Sarah ended the Zoom call and prepared for her next one. As the account director at an ad agency, her calendar was full of many such meetings.
The agency’s next campaign was set to launch at month-end — a summer drive for the nation’s top fashion retailer.
There were many moving parts — from managing creative assets and booking venues to hiring influencers and finalizing the website.
Sarah checked her spreadsheet of campaign partners, dug into her emails for context, and joined the head of the influencer agency on a call.
“Hi Adam,” she said. “Thanks for making the time. I wanted to go over the curated list of influencers one more time. Could you share with me the latest response from Zendaya’s team?”
Sarah’s ad agency was good at one thing: campaign strategy. They had their pulse on the top brands in each sector, had worked with dozens of suppliers on campaigns, and handled reporting after each roll-out.
But they knew their limits. They didn’t bother offering photography, animations, web design, or influencer marketing.
They worked with an external events organizer and production agency and outsourced all their voice work to a local freelancer.
Sarah’s agency wasn’t alone. In fact, most businesses in their industry outsourced their operations to specialists who could deliver better results.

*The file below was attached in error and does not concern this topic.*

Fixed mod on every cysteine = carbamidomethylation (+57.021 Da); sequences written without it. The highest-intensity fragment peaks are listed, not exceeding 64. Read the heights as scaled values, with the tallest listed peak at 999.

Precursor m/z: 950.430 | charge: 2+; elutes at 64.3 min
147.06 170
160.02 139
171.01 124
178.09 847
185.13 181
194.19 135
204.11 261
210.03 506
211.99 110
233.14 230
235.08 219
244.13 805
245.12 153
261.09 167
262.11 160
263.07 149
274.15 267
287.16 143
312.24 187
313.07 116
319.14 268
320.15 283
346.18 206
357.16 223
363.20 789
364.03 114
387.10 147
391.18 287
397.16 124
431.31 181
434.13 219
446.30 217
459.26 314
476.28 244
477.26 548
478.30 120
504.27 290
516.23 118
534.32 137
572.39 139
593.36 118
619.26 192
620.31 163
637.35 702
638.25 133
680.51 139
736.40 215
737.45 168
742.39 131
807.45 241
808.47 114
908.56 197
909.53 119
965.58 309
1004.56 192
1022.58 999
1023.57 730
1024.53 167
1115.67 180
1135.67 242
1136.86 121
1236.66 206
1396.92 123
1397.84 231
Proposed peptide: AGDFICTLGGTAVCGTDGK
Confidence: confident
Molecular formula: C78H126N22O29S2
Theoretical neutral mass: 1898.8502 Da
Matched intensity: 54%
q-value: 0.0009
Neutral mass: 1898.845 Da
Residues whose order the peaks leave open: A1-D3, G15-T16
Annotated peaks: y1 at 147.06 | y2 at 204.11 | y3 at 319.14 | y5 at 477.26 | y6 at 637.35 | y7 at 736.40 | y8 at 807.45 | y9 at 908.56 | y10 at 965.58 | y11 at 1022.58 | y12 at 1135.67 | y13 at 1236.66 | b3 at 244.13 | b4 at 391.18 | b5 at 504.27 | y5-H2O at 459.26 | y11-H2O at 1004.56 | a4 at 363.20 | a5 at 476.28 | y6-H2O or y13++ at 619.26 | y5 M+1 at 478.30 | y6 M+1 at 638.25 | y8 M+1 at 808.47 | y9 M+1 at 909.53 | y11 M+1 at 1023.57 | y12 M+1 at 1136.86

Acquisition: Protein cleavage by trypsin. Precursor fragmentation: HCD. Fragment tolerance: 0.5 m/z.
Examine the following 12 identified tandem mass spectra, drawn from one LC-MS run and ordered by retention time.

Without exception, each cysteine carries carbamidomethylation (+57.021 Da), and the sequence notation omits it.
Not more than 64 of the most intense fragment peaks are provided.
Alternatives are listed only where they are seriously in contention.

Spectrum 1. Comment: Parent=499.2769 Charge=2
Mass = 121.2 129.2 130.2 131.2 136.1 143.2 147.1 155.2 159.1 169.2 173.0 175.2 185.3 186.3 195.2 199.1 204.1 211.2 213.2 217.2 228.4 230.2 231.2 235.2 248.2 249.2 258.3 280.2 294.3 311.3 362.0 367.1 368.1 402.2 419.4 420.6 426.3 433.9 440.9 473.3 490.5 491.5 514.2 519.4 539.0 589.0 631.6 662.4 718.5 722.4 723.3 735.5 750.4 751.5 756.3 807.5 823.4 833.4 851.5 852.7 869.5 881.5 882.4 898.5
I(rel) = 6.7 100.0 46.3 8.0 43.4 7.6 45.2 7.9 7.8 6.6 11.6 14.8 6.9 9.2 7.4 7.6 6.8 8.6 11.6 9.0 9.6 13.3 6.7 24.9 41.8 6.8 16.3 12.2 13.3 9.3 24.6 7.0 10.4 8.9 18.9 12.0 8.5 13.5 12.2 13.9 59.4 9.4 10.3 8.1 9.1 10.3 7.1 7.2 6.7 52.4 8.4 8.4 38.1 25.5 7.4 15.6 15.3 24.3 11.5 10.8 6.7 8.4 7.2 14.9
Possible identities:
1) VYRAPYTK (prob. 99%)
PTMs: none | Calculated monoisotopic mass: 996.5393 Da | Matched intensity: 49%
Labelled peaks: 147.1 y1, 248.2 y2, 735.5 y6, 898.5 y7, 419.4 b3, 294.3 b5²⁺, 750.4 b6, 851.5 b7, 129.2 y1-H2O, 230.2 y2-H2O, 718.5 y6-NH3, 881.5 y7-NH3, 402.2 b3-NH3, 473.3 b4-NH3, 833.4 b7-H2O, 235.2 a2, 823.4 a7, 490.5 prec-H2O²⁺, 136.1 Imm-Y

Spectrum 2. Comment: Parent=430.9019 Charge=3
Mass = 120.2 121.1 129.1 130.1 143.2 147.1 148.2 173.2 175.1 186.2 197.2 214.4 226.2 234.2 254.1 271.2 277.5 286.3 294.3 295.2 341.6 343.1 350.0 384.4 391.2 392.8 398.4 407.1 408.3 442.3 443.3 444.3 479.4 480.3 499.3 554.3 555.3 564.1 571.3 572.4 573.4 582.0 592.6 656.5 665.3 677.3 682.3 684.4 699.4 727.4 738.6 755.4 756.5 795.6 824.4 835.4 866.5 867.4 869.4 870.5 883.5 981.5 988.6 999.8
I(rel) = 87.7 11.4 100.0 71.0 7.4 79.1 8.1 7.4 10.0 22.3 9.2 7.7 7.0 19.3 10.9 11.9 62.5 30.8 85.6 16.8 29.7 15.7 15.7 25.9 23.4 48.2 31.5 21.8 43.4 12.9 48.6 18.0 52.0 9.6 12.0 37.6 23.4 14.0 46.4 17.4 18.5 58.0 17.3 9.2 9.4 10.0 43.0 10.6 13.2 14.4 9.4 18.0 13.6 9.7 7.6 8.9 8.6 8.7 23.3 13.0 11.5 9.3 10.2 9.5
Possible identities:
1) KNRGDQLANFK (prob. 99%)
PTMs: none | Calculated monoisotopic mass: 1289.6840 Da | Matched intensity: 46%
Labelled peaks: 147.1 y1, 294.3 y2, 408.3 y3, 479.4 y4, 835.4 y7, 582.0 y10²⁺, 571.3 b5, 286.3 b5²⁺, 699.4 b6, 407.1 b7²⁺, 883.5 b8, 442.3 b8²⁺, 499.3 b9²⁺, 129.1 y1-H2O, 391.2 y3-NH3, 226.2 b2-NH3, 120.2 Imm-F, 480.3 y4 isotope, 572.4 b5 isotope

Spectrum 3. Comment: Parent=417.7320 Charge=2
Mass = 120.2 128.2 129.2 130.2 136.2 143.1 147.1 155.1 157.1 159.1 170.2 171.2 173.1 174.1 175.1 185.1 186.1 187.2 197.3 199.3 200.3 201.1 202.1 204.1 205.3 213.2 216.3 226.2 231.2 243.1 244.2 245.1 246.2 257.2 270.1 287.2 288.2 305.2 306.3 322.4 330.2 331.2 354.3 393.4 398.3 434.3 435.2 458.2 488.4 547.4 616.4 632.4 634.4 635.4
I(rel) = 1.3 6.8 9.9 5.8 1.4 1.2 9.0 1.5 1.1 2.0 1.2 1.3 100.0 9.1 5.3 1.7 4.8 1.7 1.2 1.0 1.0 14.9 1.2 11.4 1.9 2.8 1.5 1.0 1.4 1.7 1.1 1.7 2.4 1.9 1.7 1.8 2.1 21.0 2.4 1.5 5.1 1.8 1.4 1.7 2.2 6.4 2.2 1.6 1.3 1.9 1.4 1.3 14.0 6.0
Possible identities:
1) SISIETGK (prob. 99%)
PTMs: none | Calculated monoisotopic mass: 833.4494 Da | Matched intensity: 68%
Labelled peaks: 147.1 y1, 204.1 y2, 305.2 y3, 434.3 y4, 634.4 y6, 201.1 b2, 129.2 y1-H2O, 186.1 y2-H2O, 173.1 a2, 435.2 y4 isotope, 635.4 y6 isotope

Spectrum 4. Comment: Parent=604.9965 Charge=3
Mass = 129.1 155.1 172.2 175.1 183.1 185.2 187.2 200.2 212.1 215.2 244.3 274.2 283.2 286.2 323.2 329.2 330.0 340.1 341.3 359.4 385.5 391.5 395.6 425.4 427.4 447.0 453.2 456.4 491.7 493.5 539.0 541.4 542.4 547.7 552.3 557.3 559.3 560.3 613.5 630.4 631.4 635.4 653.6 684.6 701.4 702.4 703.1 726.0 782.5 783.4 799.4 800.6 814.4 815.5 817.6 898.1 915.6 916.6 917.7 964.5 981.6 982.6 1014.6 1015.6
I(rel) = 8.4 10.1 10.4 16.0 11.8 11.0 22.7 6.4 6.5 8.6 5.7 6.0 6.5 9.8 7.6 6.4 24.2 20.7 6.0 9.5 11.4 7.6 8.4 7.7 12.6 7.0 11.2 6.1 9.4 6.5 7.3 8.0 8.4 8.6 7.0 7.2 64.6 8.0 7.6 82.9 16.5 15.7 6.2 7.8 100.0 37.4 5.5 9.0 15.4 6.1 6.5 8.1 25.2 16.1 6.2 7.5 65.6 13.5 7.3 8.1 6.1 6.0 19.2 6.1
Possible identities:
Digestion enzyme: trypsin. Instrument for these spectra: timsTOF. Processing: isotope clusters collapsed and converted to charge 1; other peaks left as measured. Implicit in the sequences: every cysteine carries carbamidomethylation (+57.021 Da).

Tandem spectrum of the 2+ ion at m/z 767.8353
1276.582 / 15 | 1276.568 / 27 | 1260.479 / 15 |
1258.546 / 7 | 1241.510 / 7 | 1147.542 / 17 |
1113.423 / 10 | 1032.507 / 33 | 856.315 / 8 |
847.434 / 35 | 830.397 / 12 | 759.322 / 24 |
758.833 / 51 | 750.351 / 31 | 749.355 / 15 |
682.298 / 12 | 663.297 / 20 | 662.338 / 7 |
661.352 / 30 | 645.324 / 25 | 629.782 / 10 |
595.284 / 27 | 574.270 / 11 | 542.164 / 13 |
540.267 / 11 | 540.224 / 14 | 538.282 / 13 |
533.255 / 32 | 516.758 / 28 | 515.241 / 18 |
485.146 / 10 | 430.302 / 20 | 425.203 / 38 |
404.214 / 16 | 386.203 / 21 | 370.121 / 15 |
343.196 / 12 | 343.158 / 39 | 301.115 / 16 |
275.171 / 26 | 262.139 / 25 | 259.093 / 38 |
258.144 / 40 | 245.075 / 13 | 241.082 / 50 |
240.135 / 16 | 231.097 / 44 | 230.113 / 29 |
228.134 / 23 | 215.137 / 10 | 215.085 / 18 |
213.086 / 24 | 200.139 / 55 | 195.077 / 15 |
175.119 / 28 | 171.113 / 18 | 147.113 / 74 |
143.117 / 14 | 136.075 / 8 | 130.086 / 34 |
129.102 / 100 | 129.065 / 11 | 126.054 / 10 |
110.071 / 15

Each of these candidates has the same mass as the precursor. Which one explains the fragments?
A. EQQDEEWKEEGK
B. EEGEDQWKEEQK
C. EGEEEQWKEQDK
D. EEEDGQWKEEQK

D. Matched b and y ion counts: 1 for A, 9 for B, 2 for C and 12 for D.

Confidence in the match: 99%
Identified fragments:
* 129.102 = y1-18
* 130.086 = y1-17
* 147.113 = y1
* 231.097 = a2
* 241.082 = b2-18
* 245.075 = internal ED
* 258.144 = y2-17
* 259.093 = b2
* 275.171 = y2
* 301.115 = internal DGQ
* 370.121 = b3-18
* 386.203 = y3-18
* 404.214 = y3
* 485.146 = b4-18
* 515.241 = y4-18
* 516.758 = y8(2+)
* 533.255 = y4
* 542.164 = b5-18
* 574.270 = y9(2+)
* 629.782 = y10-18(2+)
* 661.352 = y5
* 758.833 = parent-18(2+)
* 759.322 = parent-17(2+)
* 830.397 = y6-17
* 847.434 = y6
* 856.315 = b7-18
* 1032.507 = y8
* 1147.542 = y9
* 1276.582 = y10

Like everything else, outsourcing had its pros and cons.
What is outsourcing and what are its benefits?
Outsourcing involves hiring third parties to work on your projects or products.
An effective outsourcing process requires vendor management to track suppliers, projects, outputs, and costs.
There are many benefits to outsourcing work to third-party vendors:
- Lower costs
- Increased efficiency
- Faster time to market
- Variable-capacity and flexibility
- Increased focus on core competencies
Third-party vendors are specialists in their fields. Their increased expertise means they can work faster and more efficiently, which may lead to lower costs for you.
Their speed accelerates your time to market for critical campaigns and products and because they’re not full-time employees at your company, you save on ongoing costs — unless they’re on a retainer.